The Kentucky Fairness Alliance invites you to see the film:
11:00 a.m. Film
Saturday January 9th
214 East Main Street
Free & open to all.
In November 2007, the documentary company GroundSpark interviewed friends of Josh Shipman at Lexington's Dunbar High School’s Memorial Garden for their film "Straightlaced.” Hannah Landers candidly spoke of her love for Josh, the purpose of the Garden and her dismay at the hardships Josh endured as an openly gay and flamboyant individual. Josh Shipman took his own life on October 5, 2006. He was just shy of 16 years old.
In May of 2008, days before Hannah and her mother were to travel to California to continue her interview, Hannah’s life was tragically cut short in an automobile accident. Hannah was 17 years old. In an effort to continue Hannah’s work and tell Josh’s story, the film “Straightlaced: How Gender’s Got Us All Tied Up” will premiere in their hometown of Lexington. GroundSpark dedicated the film to Hannah.
No admission will be charged, but donations are requested. Proceeds benefit the Hannah Landers Scholarship Fund and a contribution to be made to a suicide prevention program in honor and memory of Josh Shipman.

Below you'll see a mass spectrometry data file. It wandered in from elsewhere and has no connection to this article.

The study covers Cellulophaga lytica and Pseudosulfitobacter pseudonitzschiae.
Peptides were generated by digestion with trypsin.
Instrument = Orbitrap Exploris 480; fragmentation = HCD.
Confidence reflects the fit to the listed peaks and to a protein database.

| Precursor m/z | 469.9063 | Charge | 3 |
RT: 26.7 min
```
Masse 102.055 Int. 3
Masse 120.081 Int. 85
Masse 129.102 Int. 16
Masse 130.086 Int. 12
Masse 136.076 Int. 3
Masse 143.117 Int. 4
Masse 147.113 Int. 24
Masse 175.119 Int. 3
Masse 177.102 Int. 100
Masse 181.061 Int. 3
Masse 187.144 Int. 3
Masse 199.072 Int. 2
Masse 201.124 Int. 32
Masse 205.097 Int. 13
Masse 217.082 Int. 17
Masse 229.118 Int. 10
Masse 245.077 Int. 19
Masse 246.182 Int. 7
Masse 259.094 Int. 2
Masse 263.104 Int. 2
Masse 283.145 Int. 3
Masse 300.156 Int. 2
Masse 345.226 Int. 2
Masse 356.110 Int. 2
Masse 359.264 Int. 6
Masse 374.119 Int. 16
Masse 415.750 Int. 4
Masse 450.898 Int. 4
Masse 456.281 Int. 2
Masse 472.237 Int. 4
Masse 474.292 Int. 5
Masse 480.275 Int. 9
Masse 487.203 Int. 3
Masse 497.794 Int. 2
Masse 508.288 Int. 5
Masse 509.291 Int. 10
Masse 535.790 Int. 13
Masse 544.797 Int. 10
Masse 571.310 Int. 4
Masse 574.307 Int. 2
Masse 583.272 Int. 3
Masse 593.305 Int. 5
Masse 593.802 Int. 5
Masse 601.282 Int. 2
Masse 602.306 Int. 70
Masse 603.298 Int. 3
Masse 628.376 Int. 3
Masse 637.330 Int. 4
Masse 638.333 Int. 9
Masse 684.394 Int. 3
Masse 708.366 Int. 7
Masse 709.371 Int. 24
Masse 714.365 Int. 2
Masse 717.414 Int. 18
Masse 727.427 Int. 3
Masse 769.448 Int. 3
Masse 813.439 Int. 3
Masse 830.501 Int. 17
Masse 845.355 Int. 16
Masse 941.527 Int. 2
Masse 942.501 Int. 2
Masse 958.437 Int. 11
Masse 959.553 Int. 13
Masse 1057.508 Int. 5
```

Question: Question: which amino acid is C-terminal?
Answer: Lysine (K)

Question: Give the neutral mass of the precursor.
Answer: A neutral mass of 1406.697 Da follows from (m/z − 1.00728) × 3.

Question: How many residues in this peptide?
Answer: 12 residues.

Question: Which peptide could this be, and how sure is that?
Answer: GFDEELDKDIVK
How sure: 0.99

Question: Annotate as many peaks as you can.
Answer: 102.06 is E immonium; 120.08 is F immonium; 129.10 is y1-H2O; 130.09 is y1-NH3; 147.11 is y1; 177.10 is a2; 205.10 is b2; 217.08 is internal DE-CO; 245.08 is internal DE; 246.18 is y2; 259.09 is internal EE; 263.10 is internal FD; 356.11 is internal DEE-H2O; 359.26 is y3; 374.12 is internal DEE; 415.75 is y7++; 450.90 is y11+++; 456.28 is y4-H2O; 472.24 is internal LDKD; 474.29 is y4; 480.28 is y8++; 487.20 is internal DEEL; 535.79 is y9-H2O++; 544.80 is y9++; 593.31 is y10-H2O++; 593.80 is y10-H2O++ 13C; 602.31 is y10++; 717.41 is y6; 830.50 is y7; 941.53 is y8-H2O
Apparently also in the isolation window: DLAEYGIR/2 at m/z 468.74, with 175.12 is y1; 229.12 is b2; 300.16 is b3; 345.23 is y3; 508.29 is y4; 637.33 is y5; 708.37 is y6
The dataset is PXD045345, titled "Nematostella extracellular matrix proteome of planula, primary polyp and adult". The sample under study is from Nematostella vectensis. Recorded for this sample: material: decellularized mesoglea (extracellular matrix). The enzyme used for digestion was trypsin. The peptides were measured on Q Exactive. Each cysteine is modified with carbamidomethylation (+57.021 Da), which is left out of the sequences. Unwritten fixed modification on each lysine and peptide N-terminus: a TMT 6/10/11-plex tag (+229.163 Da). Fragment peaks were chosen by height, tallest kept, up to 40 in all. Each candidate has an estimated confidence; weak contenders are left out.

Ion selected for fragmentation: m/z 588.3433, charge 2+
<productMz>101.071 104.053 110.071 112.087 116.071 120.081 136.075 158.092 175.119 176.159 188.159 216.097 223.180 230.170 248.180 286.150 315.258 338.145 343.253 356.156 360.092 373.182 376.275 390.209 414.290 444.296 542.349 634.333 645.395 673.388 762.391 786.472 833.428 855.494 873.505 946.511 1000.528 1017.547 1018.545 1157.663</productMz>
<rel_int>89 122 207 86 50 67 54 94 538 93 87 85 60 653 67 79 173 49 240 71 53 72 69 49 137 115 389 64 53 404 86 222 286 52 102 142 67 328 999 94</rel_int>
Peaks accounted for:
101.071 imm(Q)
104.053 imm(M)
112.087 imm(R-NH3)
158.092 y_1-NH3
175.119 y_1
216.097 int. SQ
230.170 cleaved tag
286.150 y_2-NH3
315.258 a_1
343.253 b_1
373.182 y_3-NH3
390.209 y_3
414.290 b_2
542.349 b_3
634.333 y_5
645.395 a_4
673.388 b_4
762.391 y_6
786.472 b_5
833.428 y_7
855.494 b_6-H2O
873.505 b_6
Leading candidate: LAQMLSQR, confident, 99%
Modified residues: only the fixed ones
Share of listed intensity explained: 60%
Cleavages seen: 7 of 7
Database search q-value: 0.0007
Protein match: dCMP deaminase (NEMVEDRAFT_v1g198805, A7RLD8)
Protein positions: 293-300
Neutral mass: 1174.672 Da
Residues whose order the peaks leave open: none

This program has received support from Fred Mills of the Kentucky Theatre and the Central Kentucky Council for Peace and Justice. Additional assistance for the program was from the Kentucky Fairness Alliance, the Lexington GLSO GSA, the Voice of Silence, and Dunbar’s No Day But Today.
Click here to learn more about Straightlaced and to watch a trailer about it. The heart of Straightlaced is candid interviews with more than 50 teens from diverse backgrounds.
With a fearless look at a highly charged subject, Straightlaced unearths how popular pressures around gender and sexuality are confining American teens. Their stories reflect a diversity of experiences, demonstrating how gender role expectations and homophobia are interwoven, and illustrating the different ways that these expectations connect with culture, race and class.
From girls confronting media messages about culture and body image to boys who are sexually active just to prove they aren’t gay, this fascinating array of students opens up with brave, intimate honesty about the toll that deeply held stereotypes and rigid gender policing have on all our lives.
Voice of Silence
Dunbar High School's No Day But Today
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